By Steve Higgnet
Steve Hignett is a member of the Skeptic's Society, a group that promotes science, literacy and critical thinking. He is also a member of the James Randi Educational Foundation, an educational resource on the paranormal, pseudoscience and the supernatural. He unapologetically questions everything.
Late night television infomercials, oh boy what a laugh they are! Watching people with orange-tinted fake & bake tans overact their excitement over the next great "revolution" in kitchen knives, juicing machines or rotisserie cookers is hilarious to me. Watching an otherwise sensible looking man smile with glee while applying spray-on "hair" to his bald patch is a bit entertaining, a bit funny and a bit sad. I also find it a bit humbling. Not because I need to buy or have ever owned a new pocket fisherman or smokeless ashtray but because I make my living as an entertainer. and I know that if work suddenly became scarce for me and I was offered a gig playing a "random" member of a studio audience or a pitchman for the next great shoe polish or whatever product they were trying to flog, it would be difficult to turn the offer down. Hey, we all need to eat and work is work right? Besides, these funny little slices of the marketing world are really just a cure for insomnia and a cheap laugh right?
Except one in particular. One is dangerous, vile and I notice it is on almost every night on various stations. The Peter Popoff Ministry. I can't believe he's back and at it again.
This person travels America putting on revivals and ministries that are recorded and later televised in syndication. During these performances he claims to have divine guidance from god, who tells him the names and illnesses of his faithful in his audience. He then calls these sick and desperate people down to his stage, lays hands on them and claims they have been healed of all ills, be they medical, emotional or financial. Sounds pretty amazing doesn't it? Except for one particularly unfortunate bit of business. It doesn't work. In the mid 80's Popoff was exposed as a fraud by skeptic and magician James Randi, of whose foundation I am a proud, card-carrying member. It seems that his divine information actually came in the form of radio transmissions from his wife detailing the names, illnesses and other personal information of his audience. Information that was filled out by the audience members themselves on "Prayer Cards" before the show. Randi went public, Popoff went bankrupt that was that for a decade or two, but he's back again and up to his old tricks.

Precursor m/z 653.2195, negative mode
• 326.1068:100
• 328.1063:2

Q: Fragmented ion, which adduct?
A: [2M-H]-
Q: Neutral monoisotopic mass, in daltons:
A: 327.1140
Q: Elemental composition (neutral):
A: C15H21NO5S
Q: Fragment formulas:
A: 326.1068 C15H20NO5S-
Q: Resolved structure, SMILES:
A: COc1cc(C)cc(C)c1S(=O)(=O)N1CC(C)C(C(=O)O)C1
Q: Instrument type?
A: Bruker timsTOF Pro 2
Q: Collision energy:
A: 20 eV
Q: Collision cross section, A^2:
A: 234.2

I try very hard to be respectful in all matters of faith while writing on this blog, but I find this particular topic to be enraging and heartbreaking. I know very well that the audience members in a standard infomercial are not the same as those who attend Popoff's show. His audience is made up of the desperate, the sick, the dying and the faithful. Perhaps they can't afford the medical care that they need, perhaps the medical community has said that their illness was terminal, so these poor people take one final leap of faith and hope that a modern day snake oil salesman will cure them. With no alternative left, who can blame them? Except.....on his program we are all offered the opportunity to write to Rev. Popoff. In return we are told we would be given miracle water from Chernobyl (?!), and if we follow his accompanying directions to the letter we will be given all the health and wealth we can handle. So I did. Under the pseudonym "Deiter Noshgo" (an anagram for "there is no god", I like to be cheeky sometimes) I got my packet of Chernobyl water...and a note to send him $24 as a "faith seed". Popoff claimed that if i did plant this faith seed then god would send me a cheque for $4600. Wow. What a whopper. Though I got a huge kick out of the idea of my trying to cash a cheque with god's autograph on it, I decided to pass. In true infomercial fashion...But wait, there's more! About a month later the good Reverend then sent me a little cross necklace and a packet of "miracle salt"...and a note to send him $18. Hmmm, the out of pocket cost for my health and wealth just went down by a huge percentage, but still I ignored his kind offer. Several weeks went by and I got one more gift from the man, a little packet of oil...and a note to send him $31. I guess I shouldn't have held out, as the cost went up again, but hey at least I could fry and season my dinner now. I suppose he got sick of sending me free condiments because that was the last offer "Deiter" got. 3 strikes and I was out I guess.
The point that I've rambled to get to here is please question your faith from time to time. And to beware of anyone who claims they can speak to the supernatural. Psychics, Faith Healers, Dowsers and Crystal Gazers all make money by taking advantage of others. They exploit faith, they capitalize on sickness and they toy with the emotions of not only their customers, but those of their families and friends as well. Their miraculous solutions to all of your problems sound too good to be true because they are. There are too many con artists in the world who would be only too happy to help you out of your problems, as long as you pay up front and don't ask questions, and there are not enough James Randi's out there willing to expose these people for what they are.